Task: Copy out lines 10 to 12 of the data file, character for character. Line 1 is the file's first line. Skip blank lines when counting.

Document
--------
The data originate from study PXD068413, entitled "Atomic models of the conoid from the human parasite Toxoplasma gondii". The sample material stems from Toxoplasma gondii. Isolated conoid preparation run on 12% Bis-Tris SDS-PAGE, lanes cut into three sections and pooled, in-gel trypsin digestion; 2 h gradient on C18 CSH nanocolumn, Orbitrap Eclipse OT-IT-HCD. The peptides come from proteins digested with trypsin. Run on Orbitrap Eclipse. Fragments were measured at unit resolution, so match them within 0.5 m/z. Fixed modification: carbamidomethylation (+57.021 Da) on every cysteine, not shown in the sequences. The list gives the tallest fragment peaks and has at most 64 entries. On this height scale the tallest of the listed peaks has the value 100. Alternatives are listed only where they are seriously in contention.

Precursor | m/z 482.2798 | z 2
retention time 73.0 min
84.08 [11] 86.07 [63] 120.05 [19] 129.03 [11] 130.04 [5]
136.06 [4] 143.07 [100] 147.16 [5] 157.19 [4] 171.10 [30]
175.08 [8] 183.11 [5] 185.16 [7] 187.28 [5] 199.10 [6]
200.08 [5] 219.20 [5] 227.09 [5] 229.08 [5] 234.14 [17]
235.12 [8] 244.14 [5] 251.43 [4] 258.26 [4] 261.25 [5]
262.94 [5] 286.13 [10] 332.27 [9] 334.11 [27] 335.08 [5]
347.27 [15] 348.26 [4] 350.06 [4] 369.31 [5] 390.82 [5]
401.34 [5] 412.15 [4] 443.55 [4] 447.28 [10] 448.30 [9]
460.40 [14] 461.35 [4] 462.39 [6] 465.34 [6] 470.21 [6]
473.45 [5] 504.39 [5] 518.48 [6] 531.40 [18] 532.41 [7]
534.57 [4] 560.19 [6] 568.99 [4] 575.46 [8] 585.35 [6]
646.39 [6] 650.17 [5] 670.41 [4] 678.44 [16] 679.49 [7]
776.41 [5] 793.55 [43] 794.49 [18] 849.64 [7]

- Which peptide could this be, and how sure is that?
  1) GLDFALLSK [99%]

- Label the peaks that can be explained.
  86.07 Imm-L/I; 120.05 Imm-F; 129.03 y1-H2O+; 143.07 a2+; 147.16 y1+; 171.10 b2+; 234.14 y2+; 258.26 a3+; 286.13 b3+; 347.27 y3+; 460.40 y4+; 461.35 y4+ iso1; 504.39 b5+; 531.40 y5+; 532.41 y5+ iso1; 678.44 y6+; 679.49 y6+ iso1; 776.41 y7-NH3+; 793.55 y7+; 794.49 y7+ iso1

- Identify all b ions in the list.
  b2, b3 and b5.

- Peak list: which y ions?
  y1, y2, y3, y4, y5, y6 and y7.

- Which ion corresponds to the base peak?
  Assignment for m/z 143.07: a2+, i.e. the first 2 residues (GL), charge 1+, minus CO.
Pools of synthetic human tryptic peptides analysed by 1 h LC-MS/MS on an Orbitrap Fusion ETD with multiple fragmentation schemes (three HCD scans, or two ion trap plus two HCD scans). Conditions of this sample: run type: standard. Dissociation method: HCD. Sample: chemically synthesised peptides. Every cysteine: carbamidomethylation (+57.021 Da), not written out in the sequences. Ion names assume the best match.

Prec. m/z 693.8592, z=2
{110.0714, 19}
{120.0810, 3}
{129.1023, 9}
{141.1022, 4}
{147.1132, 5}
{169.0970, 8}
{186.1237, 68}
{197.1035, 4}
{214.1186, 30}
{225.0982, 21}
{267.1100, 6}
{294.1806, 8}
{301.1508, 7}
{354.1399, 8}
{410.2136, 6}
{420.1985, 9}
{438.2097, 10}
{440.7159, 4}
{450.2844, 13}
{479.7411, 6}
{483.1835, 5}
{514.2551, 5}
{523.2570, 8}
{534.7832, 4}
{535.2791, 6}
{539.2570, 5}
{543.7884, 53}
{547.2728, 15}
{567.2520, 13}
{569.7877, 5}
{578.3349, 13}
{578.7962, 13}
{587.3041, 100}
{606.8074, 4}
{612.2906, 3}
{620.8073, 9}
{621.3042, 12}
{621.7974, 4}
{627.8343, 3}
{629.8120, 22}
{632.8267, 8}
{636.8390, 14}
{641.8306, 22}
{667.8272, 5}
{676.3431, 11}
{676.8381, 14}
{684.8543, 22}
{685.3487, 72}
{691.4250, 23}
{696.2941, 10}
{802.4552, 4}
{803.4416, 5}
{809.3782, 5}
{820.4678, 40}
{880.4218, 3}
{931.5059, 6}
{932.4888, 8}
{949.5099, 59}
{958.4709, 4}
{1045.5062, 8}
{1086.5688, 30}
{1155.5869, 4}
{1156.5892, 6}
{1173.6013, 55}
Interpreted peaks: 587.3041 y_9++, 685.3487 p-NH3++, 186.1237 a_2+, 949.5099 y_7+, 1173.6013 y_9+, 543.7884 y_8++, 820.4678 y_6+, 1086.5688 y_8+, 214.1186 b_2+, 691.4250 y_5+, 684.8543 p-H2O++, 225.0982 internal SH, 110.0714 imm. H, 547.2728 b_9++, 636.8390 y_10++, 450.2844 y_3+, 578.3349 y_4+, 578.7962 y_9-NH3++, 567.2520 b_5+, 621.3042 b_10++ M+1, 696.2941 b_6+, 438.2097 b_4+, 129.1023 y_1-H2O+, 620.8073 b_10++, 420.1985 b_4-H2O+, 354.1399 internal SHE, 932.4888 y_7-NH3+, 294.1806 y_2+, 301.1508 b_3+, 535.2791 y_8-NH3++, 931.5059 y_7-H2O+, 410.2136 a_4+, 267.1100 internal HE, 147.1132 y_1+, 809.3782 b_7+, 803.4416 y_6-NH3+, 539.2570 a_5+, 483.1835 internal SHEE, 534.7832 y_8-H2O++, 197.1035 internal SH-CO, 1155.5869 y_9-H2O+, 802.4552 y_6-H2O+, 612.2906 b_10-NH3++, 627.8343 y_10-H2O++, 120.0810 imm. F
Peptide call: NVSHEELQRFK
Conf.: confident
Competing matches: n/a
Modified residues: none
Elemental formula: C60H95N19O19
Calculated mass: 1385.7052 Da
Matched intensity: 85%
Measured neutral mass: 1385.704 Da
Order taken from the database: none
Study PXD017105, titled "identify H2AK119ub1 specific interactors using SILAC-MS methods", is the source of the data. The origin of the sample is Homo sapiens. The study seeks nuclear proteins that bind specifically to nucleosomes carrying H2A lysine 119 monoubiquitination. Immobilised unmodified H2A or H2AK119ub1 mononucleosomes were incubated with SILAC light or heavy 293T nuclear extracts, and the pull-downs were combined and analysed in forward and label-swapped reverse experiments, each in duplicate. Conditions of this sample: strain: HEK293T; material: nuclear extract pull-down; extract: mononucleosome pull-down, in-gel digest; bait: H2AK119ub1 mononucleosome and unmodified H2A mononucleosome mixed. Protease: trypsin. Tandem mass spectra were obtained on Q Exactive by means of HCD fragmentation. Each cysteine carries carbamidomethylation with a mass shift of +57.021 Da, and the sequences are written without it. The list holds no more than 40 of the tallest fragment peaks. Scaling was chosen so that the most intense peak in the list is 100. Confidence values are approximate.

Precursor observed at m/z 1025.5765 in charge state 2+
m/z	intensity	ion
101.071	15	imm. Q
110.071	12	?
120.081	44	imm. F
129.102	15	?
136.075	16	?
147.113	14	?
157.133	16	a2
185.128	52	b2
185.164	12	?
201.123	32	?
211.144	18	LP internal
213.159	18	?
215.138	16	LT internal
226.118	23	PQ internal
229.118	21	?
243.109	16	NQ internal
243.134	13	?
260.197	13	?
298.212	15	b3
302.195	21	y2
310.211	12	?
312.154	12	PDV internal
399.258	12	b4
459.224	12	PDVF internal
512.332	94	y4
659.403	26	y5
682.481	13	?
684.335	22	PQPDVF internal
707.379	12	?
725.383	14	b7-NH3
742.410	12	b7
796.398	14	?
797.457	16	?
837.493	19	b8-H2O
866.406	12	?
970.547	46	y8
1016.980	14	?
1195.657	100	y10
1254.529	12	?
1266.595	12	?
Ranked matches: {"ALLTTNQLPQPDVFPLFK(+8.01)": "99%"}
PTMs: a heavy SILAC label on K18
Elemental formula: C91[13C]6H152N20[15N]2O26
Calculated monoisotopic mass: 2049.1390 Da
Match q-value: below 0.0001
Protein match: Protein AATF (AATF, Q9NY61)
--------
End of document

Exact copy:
347.27 [15] 348.26 [4] 350.06 [4] 369.31 [5] 390.82 [5]
401.34 [5] 412.15 [4] 443.55 [4] 447.28 [10] 448.30 [9]
460.40 [14] 461.35 [4] 462.39 [6] 465.34 [6] 470.21 [6]